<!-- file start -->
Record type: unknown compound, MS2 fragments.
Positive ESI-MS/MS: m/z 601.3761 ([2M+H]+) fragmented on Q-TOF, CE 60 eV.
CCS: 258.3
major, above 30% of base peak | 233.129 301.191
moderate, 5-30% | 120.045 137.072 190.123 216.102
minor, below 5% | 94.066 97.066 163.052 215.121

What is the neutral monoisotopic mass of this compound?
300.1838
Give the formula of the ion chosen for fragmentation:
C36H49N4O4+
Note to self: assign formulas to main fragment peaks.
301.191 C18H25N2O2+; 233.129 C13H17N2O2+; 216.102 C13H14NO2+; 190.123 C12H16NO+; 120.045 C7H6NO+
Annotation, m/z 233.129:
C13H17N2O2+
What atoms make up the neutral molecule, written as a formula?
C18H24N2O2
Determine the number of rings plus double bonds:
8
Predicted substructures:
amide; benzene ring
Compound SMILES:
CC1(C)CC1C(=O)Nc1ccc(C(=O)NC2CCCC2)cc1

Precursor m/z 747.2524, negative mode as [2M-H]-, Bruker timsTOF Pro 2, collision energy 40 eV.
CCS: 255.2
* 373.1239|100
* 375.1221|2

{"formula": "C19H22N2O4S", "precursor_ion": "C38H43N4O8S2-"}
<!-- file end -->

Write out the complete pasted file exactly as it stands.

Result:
Record type: unknown compound, MS2 fragments.
Positive ESI-MS/MS: m/z 601.3761 ([2M+H]+) fragmented on Q-TOF, CE 60 eV.
CCS: 258.3
major, above 30% of base peak | 233.129 301.191
moderate, 5-30% | 120.045 137.072 190.123 216.102
minor, below 5% | 94.066 97.066 163.052 215.121

What is the neutral monoisotopic mass of this compound?
300.1838
Give the formula of the ion chosen for fragmentation:
C36H49N4O4+
Note to self: assign formulas to main fragment peaks.
301.191 C18H25N2O2+; 233.129 C13H17N2O2+; 216.102 C13H14NO2+; 190.123 C12H16NO+; 120.045 C7H6NO+
Annotation, m/z 233.129:
C13H17N2O2+
What atoms make up the neutral molecule, written as a formula?
C18H24N2O2
Determine the number of rings plus double bonds:
8
Predicted substructures:
amide; benzene ring
Compound SMILES:
CC1(C)CC1C(=O)Nc1ccc(C(=O)NC2CCCC2)cc1

Precursor m/z 747.2524, negative mode as [2M-H]-, Bruker timsTOF Pro 2, collision energy 40 eV.
CCS: 255.2
* 373.1239|100
* 375.1221|2

{"formula": "C19H22N2O4S", "precursor_ion": "C38H43N4O8S2-"}